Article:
At the launch of post-COVID recovery clinics, doctors flagged concerns on long-term persistent effects of the disease and the need for continuum of care for patients.
From persistent fatigue to breathlessness, loss of appetite, sleeplessness, scarring of lungs, risk of blood clots and cardiac manifestations, doctors are seeing patients, who have recovered from COVID-19, with many such symptoms.
“We are 10 months into the pandemic. When it began, there was a lot of panic. The panic is still present. We thought all people are susceptible, with the elderly and those with comorbidities at a high risk for complications. So, the initial response was on how to stay protected. People were told to go to hospitals early if they developed the infection. We are realising that it does not end there. Persons who have recovered are running into a lot of problems,” V. Ramasubramanian, senior consultant, Infectious Diseases, Apollo Hospitals, said on Tuesday as the Apollo Hospitals Group launched post-COVID recovery clinics across its network.
COVID-19, he said, was not only a respiratory illness but also a systemic disease affecting all organs, predominantly the lungs. “Some of the commonest symptoms are tiredness, mild breathlessness, joint pain, dryness in mouth, problems with appetite and sleeplessness. Persons who did not require hospitalisation for COVID-19 are experiencing such symptoms,” he added.
Scarring in lungs and blood clots are other possibilities, while psychological effects due to isolation and stigmatisation are being felt.
“Some have neurological problems such as mind fog or brain fog. Some of my colleagues cannot use cell phones to send messages. They find the letters blurred on electronic devices. We realised that COVID-19 affects all organs. There are long haulers with persistent fatigue, breathlessness even with an oxygen saturation of 98 to 99. This is called autonomic abnormality. We need to tackle this, for which a comprehensive multidisciplinary unit is required,” Dr. Ramasubramanian explained.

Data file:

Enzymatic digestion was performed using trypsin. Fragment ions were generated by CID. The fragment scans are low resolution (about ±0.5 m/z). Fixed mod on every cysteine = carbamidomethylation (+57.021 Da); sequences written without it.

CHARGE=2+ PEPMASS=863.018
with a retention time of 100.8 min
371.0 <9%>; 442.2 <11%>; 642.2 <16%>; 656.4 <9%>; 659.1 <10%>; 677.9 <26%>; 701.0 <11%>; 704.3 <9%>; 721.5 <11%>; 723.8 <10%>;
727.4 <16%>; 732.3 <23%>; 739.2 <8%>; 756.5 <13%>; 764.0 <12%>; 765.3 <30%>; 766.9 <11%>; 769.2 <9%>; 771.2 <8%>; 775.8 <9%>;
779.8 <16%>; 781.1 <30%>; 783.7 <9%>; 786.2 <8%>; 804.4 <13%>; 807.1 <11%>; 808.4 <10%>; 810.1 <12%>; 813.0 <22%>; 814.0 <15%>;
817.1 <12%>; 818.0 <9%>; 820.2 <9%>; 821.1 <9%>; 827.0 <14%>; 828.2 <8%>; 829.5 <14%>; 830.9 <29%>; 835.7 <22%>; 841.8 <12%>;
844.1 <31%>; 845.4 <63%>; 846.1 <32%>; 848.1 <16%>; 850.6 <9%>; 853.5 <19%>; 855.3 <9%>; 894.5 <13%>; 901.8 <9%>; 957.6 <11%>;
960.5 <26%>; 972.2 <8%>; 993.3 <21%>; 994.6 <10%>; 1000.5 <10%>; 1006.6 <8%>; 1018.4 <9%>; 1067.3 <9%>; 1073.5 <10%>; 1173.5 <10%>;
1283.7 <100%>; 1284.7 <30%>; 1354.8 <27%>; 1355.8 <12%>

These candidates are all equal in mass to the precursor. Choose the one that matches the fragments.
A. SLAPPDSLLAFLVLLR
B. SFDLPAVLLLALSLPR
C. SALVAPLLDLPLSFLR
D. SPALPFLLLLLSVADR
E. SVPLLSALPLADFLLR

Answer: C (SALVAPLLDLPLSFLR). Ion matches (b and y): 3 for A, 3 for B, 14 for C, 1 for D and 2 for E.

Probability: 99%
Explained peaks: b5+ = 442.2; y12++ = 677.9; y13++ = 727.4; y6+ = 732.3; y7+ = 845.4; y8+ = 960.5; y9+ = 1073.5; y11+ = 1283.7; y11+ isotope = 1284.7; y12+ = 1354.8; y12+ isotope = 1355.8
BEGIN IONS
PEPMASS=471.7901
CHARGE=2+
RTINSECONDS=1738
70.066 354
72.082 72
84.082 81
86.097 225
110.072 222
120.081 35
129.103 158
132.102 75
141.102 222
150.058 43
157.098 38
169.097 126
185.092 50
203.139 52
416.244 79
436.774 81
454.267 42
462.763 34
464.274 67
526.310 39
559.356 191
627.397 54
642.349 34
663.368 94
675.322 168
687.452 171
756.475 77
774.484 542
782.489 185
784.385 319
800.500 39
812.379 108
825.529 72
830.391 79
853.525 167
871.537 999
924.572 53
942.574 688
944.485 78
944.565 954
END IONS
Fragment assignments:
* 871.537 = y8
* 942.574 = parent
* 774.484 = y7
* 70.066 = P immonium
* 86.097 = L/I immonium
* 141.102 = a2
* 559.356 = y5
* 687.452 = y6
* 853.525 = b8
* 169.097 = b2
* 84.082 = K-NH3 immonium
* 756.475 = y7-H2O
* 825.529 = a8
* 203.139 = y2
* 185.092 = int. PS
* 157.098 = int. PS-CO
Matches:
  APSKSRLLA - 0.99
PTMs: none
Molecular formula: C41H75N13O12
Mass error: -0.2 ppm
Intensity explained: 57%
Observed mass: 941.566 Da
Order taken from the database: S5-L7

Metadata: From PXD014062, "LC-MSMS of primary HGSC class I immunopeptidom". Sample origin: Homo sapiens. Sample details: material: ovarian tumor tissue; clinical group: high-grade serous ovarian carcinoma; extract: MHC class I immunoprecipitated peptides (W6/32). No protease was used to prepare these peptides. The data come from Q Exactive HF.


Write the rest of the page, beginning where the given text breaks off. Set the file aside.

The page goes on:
On the effects of COVID-19 on the heart, Dr. Ramasubramanian said there was an increased risk of blood clots forming in blood vessels due to inflammation. “Studies have shown that the heart function is temporarily damaged during COVID-19. There could be problems in heart function, contraction, blood flow and rhythm disturbances. There is an increased risk of sudden death after weeks,” he said.
L. Sundararajan, senior consultant pulmonologist, said 80% of patients recover well. “Even among them, some have long lasting effects of COVID-19 on almost all organs,” he said.
In the outpatient department, doctors were seeing patients three to four months later with scarring of lungs and symptoms of breathlessness with minimal exertion, he pointed out.
Referring to long COVID-19 syndrome, he added that it might take weeks or months for a patient to make a full recovery, raising the need for a platform such as a recovery clinic to make a complete assessment of patients. At least 50% of persons have symptoms, D. Suresh Kumar, senior consultant, Infectious Diseases, added. He recalled how a young person complained of hair loss after suffering from COVID-19.
While the elderly had symptoms of fatigue, problems in appetite and giddiness, the young had symptoms such as anxiety and lack of sleep.
Preetha Reddy, vice-chairperson of the Apollo Hospitals Group, stressed on the importance of continuum of care post-recovery.